Discover the Belgian Hemp Museum

Genon Jensen

Le Bombe Verte

        Tucked away among the green rolling valleys of the southern region of Belgium lies Musée Gaumais, quietly guarding the last vestiges and customs of a once important hemp crop.  The museum, situated in a former religious convent, boasts of an impressive collection of hemp transformation machines, photos and documentation dating from the end of the 19th century.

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Role of hemp in 19th century rural life
      A large section of the museum is dedicated to portraying the daily activities of the 19th century daily rural population in Gaume.  It highlights the importance hemp once played in the lives of the entire community, from the men who farmed and harvested it to the women who spun its fibers.
        For families in the Belgian and French Lorraine region at the turn of this century, hemp was an essential crop in meeting their needs for strong, durable cloth and linen -- an important criteria for a population that only did laundry once a year!  The families in Gaume reserved the best parcels of land, generally less than one hectare, for their hemp crops, which in turn provided for all of their clothing and feedstock needs, and furnished oil for their lanterns.
        The museum devotes a room in its "Ethnographie" section to "Travail du chanvre" -- the working of hemp.   The reconstructed 19th century workshop displays the different processes of transforming the hemp stalk into spun thread and cloth.  Authentic breaking, scutching, combing and spinning machines line the room.  A large wooden loom and some authentic hemp cloth are the only remnants of the weavers' craft, a trade once occupied solely by the male population.
        A somber, early 20th century painting at the entrance of the hemp workshop depicts 4 women pounding and stripping hemp stalks before they began their long winter activity of transforming the fiber on their spinning wheels into durable yarn.  Three additional paintings illustrate spinners and weavers at work in front of their looms and spinning wheels.  Hemp was so popular in the everyday lives of the Gaumais that most women hoped for a hand break or scutching board with a hand-carved heart for their anniversary present.
        The museum's hemp collection does not stop with its machinery.  Well ahead of the modern day hemp movement, the museum's director of educational services, Myriam Pezzin, published a well-documented educational brochure in 1986 titled, "Daily life in Gaume in the 19th century:  Working with Hemp" (Available upon request from Musée Gaumais).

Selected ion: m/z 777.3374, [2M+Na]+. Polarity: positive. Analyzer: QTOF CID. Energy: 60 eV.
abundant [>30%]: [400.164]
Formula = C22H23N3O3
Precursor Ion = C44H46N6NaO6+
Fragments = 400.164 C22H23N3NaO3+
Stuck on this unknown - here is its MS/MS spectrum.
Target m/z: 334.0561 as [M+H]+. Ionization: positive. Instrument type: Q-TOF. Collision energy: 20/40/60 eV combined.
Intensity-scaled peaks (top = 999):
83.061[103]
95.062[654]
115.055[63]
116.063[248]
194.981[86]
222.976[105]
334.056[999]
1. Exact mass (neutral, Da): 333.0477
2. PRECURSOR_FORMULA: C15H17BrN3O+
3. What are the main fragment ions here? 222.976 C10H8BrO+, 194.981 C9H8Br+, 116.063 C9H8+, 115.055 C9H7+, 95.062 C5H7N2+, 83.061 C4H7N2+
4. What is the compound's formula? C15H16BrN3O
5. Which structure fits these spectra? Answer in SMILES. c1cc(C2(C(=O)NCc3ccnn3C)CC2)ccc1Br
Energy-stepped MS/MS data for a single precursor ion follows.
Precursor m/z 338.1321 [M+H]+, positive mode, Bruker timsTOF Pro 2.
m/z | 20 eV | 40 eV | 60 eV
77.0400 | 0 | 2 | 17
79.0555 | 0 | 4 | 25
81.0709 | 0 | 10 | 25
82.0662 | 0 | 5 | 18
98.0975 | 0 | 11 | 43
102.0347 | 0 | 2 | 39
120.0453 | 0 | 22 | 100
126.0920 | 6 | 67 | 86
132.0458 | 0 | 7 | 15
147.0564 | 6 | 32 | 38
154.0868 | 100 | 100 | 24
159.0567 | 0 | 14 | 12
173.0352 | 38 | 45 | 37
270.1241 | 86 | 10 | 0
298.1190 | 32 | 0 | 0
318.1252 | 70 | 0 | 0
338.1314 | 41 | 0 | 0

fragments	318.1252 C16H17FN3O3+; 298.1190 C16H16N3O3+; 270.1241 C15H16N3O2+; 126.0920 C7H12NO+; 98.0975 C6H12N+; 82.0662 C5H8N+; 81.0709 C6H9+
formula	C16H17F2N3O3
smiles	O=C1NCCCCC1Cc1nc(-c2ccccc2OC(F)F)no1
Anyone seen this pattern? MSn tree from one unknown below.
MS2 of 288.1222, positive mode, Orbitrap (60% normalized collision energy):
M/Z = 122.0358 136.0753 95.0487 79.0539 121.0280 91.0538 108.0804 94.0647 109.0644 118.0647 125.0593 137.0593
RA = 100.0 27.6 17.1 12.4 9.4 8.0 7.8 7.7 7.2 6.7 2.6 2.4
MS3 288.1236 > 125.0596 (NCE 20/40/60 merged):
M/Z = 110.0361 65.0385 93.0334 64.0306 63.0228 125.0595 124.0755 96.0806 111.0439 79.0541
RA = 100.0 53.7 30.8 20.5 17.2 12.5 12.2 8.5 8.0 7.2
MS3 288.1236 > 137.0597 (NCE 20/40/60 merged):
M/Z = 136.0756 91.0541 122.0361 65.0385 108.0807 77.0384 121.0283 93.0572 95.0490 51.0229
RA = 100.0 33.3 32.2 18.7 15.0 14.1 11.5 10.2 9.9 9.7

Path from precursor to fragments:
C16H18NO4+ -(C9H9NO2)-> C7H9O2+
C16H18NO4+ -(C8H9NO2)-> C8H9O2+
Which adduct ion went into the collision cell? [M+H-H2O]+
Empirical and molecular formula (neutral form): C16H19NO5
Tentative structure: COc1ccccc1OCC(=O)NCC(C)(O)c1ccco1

What spurred her to undertake this research?   "To best take advantage of our 19th century collection, we decided to explore an interesting, yet unknown dimension of daily rural life, one that would captivate students and teachers alike," explained Pezzin.
        "We choose to highlight the domestic activities of rural life, particularly from a woman's point of view, focusing on two activities which occupied a major portion of their energy and time each year -- the annual laundry and the transformation of hemp."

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Hemp in Belgium today
      Although hemp farming officially died out between the World Wars in Belgium, this year a non-profit organization, Le Bombe Verte (The Green Bomb), is attempting to revive the interest of farmers and the general public alike in hemp's potential as a cash crop.  By filing an official request to plant a trial hemp crop under the provisions of European Union law, Le Bombe Verte has spurred the Ministry of Agriculture to publish a bulletin aimed at potential farmers, which outlines the procedures for farming hemp (Lettre-Circulaire N 2670 published by the Bureau d'Intervention et Restitution Belge).  Le Bombe Verte subsequently planted a trial hemp crop of 60 hectares.  The crop was hand harvested in September.  A major portion of the harvest will be donated to the Free University of Brussels, for a research project on gasification.
        Le Bombe Verte's symbolic crop, the first official hemp crop in Belgium since the early 1960s, is located only 20 kilometers from the Museum of Gaume.  The project has received considerable national and local news coverage in Belgium, particularly with the promise of an EU subsidy.  Although only two requests were received this year by the Belgian Ministry of Agriculture to grow hemp, Frederic Raes, one of the "Bombe Verte" founders says many more farmers are already exploring the possibility of planting in 1997.
        The next time you're passing through Belgium, take a moment to explore the Belgian Lorraine region and visit the Musee Gaumais, approximately 200 kilometers from Brussels.  Trains to Virton leave from Brussels South Station every two hours.

Open daily from 9:30-12:00 and 14:00-18:00.
Closed Tuesdays and from December 1 - March 31

Fax: + 32 63 57 69 42
Tel: + 32 63 57 03 15
Rue Arlon 38- 40, Virton, Belgium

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Important historical hemp dates in Belgium:

May 30  The traditional day for sowing hemp seeds -- before May has gone to bed and June has risen.

July 22  When harvesting female hemp stalks on St. Madeline's Day, the rural folk would chant, "Harvest your hemp on St. Madeline's Day.  If it's not ready, bale it for another week.

February 5  St. Agathe's day was an important celebration for the French Lorraine women; it marked the end of their long nights by the spinning wheel. - Translated from "Daily life in Gaume in the 19th century: Working with Hemp".